Based on the mechanism of action, the use of prostaglandin-mediated NSAIDs, including celecoxib capsules, may delay or prevent rupture of ovarian follicles, which has been associated with reversible infertility in some women. Published animal studies have shown that administration of prostaglandin synthesis inhibitors has the potential to disrupt prostaglandin mediated follicular rupture required for ovulation. Small studies in women treated with NSAIDs have also shown a reversible delay in ovulation. Consider withdrawal of NSAIDs, including celecoxib capsules, in women who have difficulties conceiving or who are undergoing investigation of infertility.
Celecoxib capsules is approved for relief of the signs and symptoms of Juvenile Rheumatoid Arthritis in patients 2 years and older. Safety and efficacy have not been studied beyond six months in children. The long-term cardiovascular toxicity in children exposed to celecoxib has not been evaluated and it is unknown if long-term risks may be similar to that seen in adults exposed to celecoxib or other COX-2 selective and non-selective NSAIDs [see BOXED WARNING, WARNINGS AND PRECAUTIONS (5.12), and CLINICAL STUDIES (14.3)].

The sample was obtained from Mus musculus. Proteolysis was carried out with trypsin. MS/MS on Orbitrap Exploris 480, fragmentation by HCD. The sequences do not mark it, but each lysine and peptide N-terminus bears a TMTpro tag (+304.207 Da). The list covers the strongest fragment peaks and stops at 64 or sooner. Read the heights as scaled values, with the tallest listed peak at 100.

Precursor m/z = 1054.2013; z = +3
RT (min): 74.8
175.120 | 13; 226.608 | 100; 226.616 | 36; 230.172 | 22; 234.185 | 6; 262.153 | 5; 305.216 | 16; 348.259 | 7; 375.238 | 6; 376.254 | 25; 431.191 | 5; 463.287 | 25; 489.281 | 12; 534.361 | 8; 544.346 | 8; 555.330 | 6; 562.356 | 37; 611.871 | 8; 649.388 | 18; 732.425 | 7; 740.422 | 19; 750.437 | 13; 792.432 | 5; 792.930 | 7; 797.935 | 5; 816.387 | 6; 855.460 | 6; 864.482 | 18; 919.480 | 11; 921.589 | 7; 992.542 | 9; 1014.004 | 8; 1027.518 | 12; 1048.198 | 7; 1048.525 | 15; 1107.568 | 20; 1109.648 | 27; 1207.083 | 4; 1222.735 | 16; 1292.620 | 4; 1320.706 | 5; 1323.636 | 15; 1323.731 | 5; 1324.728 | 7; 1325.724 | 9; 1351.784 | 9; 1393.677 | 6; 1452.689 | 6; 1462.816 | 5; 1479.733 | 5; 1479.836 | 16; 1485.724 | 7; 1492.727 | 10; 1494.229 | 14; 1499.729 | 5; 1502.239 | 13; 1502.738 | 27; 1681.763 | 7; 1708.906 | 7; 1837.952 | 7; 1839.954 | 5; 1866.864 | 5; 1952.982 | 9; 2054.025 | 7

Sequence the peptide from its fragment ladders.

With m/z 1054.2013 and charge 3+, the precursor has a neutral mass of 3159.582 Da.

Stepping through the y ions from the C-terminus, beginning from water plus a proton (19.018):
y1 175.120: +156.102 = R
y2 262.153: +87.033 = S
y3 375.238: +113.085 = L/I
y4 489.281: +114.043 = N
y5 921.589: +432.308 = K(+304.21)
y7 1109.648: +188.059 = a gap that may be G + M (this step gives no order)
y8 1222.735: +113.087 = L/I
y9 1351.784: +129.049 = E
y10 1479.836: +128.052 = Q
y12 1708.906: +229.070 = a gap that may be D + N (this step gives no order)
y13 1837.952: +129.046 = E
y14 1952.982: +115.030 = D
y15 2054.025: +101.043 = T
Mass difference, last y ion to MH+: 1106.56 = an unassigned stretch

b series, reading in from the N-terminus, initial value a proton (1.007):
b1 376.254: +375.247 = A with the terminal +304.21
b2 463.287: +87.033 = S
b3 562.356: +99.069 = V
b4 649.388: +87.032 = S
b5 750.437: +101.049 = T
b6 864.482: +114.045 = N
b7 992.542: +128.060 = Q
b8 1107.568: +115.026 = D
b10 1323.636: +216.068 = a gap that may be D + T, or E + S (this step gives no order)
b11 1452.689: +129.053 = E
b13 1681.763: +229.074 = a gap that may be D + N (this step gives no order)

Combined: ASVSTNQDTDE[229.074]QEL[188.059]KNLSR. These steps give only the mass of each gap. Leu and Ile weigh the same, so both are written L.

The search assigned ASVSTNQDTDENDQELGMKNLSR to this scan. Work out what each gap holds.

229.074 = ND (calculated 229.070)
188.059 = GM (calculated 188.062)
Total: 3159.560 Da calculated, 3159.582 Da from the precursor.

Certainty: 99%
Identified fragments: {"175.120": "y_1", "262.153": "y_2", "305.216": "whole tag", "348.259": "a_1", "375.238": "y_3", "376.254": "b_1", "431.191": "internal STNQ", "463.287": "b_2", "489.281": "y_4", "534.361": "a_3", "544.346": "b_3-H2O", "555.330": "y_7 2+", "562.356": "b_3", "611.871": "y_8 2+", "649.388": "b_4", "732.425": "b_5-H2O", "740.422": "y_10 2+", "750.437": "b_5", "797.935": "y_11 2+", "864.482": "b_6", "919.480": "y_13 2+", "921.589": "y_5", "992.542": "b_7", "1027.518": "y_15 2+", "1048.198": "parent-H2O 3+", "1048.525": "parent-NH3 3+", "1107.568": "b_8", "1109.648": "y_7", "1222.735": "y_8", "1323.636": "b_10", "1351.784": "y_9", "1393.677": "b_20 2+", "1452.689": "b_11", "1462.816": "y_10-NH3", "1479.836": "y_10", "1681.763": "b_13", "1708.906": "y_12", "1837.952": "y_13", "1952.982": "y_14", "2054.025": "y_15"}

The use of celecoxib in patients 2 years to 17 years of age with pauciarticular, polyarticular course JRA or in patients with systemic onset JRA was studied in a 12-week, double-blind, active controlled, pharmacokinetic, safety and efficacy study, with a 12-week open-label extension. Celecoxib has not been studied in patients under the age of 2 years, in patients with body weight less than 10 kg (22 lbs), and in patients with active systemic features. Patients with systemic onset JRA (without active systemic features) appear to be at risk for the development of abnormal coagulation laboratory tests. In some patients with systemic onset JRA, both celecoxib and naproxen were associated with mild prolongation of activated partial thromboplastin time (APTT) but not prothrombin time (PT). When NSAIDs including celecoxib are used in patients with systemic onset JRA, monitor patients for signs and symptoms of abnormal clotting or bleeding, due to the risk of disseminated intravascular coagulation. Patients with systemic onset JRA should be monitored for the development of abnormal coagulation tests [see DOSAGE AND ADMINISTRATION (2.4), WARNINGS AND PRECAUTIONS (5.12), ADVERSE REACTIONS (6.3), ANIMAL TOXICOLOGY (13.2), CLINICAL STUDIES (14.3)].